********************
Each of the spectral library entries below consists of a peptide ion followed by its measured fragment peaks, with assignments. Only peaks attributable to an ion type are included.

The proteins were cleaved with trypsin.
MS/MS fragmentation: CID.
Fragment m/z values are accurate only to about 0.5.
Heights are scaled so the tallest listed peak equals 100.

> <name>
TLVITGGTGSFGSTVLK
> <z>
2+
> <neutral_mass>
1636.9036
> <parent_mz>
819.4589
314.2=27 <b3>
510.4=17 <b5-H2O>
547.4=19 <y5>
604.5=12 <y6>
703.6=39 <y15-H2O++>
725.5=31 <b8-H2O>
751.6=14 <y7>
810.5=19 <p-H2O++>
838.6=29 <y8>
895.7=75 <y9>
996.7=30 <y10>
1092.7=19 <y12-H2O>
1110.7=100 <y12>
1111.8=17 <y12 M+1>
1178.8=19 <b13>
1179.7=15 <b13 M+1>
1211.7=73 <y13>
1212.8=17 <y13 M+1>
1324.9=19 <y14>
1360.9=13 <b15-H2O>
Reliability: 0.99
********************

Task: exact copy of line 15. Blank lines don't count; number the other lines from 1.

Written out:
510.4=17 <b5-H2O>